Pompidou Centre - A Marvel in Steel

How often does one witness a life-altering idea put into practice, such that the act is termed as rhetoric, an unabashed expression of raw sculptural sense attributed to some simple commissions? Well, not every day. In Pompidou centre, Paris, we have an eminent physical artefact, to wonder, to out rightly reject, but never to ignore. Let us take a journey through it.

factory made up of steel

Source: Alamy

The industrialized world and the subsequent way of life is an exemplary expression of the development of structural steel, the building material, and the fabrication industry’s expansion percolating into our everyday lives. The exploits of steel by the designers pertained largely to the creation of skyscrapers, large span structures such as bridges, factory sheds, etc. but the material largely remained out of the sight of your everyday user. In the latter half of the 1960s, in a design competition floated by the President of France, Georges Pompidou, for the construction of a cultural centre, the entry by Richard Rogers and Renzo Piano broke the mould of convention, by designing an inside-out building as termed by the people.

The Design Component


©Janke Laskowski on Unsplash

The design as imagined by the architects from the onset was a unique piece, a house for modern and contemporary art and library, where the Parisians could visit without care, without restrictions imposed when entering the formal and daunting centres of Paris, one which could be theirs. The conceptual design showcased the importance of movement in the museum and the exposed skeleton to being the form of the building. The entry with its extreme constructivism and leaning towards high tech modernism caught the attention of all. The skeleton of the building showcases all of the mechanical and structural systems, also as an attempt to maximize the interior spaces of the museum and clear spans without interruptions.

The centre has six floors, each of seven meters floor to floor height, making the museum space free from clutter and adaptable to multiple configurations for usage. The service systems are painted in different colours to distinguish their functions, with the ventilation components being painted blue, stairs-elevator systems grey, plumbing and fire components green, electrical systems yellow and orange, and the elevator motor rooms and shafts as red. One of the most unique features is the zigzag diagonal escalator on the west facade, which leads the visitors to the top of the building while providing beautiful panoramic views of Paris.

museum structure

©Denys Nevozhai on Unsplash

The Unique Structure

The different structural arrangements creating a complete open building, free of any obstacles was a challenge for the designers, a system where every force was taken in by the superstructure of the building frame. This radical idea, to be brought to reality, resulted into the creation of 14 portal frames supporting 13 traverse members of 48 meters span and placed around 13 meters apart. The incredible structure has moulded steel members of 8 meters length, the stirrup straps which are fixed to the post at each level of the building. The beams rest on the straps, transferring the load to the steel posts, and the structure is further balanced by the tie beams anchored employing stay plates. The steel structure weighs around 15000 tonnes, which is remarkable concerning the detail and amount of material required for the enormous spanning. The material’s tensile and compressive strength as well as flexibility and lightweight nature compared to other building materials remains the reason this structure became a reality.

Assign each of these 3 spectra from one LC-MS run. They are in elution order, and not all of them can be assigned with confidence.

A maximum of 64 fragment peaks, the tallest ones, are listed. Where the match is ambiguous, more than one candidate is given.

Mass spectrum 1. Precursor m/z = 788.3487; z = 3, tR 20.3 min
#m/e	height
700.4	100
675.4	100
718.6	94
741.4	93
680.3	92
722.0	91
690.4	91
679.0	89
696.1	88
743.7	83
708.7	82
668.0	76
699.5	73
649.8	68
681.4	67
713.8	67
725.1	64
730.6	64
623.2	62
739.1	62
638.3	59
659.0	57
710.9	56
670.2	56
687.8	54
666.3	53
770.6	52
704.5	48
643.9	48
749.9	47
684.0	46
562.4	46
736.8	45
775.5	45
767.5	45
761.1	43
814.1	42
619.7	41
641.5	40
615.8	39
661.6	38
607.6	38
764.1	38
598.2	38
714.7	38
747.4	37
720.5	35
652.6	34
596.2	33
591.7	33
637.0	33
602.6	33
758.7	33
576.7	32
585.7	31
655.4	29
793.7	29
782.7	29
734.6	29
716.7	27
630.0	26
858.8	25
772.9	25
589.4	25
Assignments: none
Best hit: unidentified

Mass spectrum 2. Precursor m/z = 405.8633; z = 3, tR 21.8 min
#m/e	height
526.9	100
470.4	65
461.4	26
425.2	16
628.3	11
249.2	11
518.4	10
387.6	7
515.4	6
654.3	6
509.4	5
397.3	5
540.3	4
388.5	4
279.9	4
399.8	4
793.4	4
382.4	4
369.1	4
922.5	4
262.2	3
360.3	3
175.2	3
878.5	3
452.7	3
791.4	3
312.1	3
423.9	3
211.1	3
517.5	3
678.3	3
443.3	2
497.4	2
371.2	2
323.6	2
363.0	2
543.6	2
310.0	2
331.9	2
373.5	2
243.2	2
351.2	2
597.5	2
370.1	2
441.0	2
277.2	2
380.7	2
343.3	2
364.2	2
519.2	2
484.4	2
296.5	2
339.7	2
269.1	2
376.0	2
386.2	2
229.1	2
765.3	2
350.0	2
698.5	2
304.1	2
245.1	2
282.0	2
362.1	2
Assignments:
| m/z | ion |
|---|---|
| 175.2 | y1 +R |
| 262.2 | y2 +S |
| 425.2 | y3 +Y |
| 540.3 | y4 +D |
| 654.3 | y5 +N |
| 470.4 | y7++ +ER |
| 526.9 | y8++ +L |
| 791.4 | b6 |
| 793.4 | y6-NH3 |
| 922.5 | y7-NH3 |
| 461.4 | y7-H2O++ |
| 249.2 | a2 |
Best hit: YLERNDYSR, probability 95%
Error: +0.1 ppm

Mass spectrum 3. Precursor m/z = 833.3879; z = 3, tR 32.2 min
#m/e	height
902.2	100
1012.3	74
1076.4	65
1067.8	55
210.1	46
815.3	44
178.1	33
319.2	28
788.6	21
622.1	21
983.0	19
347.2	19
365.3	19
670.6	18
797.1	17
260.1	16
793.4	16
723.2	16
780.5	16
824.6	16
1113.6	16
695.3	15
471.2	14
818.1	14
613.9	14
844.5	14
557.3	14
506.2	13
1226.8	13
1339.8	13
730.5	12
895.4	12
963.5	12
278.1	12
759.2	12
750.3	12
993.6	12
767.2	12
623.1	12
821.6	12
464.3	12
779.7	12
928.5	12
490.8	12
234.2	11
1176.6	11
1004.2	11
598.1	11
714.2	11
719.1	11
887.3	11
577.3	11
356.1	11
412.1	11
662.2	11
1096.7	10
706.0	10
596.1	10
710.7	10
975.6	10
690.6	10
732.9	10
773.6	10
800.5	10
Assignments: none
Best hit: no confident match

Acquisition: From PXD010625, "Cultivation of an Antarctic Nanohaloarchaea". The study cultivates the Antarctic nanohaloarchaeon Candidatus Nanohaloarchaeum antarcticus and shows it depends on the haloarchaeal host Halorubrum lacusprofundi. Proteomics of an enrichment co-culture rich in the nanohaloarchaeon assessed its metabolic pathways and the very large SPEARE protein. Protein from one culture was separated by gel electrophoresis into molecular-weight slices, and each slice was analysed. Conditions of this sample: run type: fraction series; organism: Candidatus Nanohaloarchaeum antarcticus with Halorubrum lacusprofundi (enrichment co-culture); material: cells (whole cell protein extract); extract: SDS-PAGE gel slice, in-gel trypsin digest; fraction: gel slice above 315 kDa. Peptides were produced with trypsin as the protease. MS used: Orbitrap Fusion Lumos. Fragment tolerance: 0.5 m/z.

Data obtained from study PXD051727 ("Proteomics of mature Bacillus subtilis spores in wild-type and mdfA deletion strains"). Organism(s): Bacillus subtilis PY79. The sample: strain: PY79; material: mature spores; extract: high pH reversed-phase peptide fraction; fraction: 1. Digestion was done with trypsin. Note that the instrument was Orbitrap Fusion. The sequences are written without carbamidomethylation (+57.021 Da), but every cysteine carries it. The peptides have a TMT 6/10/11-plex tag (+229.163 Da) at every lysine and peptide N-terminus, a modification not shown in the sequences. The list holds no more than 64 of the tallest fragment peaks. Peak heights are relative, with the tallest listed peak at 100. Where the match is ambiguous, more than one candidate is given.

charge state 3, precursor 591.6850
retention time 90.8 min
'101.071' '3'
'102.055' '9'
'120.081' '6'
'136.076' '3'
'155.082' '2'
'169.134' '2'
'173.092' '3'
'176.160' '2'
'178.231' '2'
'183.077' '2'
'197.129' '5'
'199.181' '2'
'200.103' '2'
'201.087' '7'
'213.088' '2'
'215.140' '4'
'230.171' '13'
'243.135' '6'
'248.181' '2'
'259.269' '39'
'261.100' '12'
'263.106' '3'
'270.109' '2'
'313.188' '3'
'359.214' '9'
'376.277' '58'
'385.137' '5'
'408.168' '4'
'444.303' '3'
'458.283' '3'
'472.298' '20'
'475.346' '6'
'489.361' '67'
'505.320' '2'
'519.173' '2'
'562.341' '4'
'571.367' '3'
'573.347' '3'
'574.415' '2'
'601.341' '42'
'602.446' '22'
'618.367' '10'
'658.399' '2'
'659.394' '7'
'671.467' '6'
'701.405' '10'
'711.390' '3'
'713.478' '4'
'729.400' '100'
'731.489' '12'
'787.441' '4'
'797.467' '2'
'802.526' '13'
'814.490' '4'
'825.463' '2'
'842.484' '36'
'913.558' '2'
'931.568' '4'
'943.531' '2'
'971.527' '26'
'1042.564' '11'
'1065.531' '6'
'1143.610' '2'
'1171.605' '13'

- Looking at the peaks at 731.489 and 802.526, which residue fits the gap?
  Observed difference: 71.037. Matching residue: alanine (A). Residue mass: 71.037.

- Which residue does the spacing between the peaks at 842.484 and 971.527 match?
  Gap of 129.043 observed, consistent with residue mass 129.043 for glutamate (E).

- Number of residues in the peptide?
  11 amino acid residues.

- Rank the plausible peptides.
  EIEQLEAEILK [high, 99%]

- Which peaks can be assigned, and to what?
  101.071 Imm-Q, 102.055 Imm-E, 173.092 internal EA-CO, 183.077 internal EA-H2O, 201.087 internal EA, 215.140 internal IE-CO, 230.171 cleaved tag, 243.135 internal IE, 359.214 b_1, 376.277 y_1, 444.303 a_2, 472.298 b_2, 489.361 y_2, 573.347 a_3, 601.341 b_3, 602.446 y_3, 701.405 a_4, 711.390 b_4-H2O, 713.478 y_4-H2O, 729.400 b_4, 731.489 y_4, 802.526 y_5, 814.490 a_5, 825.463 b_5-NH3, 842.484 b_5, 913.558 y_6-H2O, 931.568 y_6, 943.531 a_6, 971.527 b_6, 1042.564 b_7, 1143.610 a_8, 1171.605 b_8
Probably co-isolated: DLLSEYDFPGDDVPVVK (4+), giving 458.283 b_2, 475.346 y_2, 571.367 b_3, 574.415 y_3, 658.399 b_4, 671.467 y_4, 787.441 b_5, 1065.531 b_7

©Adora Goodenough on Unsplash

The Gerberettes and the Bracings

The structural design employed a system of large trusses resting on gerberettes, to achieve a span of around 160 feet for the structure. Gerberette was one of the most unique customized fabricated elements for the structure cast from steel and fabricated in Germany. This large hollow member itself weighed 11 tonnes. The aspect ratio of around 20:1 is maintained for the truss span, and the gerberette and its unique system allows for the skeleton to remain light yet structurally sound.


©MSMondadori on Shutter stock

The gerberettes are connected to the steel posts (which are fixed to the ground) by means of a pin, and the truss system rests on it from the inside. The pinning of the gerberette to the column would have created a possibility of its rotation because of the various forces acting on it. To eliminate the limitation, the gerberettes have been linked to an exposed steel structure to take back the force in tension, which is the prime characteristic of steel as a building material. This design detail, achieved an overall light visual structure as opposed to what would have been if the gerberettes and the columns would have been in a fixed connection. The façade reflects the building bracing, with steel cross bracing cables incorporated into the system, along with the other structural systems’ visibility to the bare eye.

city view

©RGY23 from Pixabay

The Pompidou centre is an example of uniqueness attributed to ideas and realities, in a place with individually built extravaganza exhibited in every building of Paris. Materials speak the language of truth, and this sculptural artefact with raw space making and no fallacy or pretence propagates the cause of the truth that is in the built and architecture. The collaborative effort, the structure, and design as one process is a challenge it posits to designers, engineers, and every layman. It transcends your everyday material selection, its usage as art like no other, and one where marvel and wonder precede judgment.

know your terminologies - pompidou centre

- ©Y.Yukta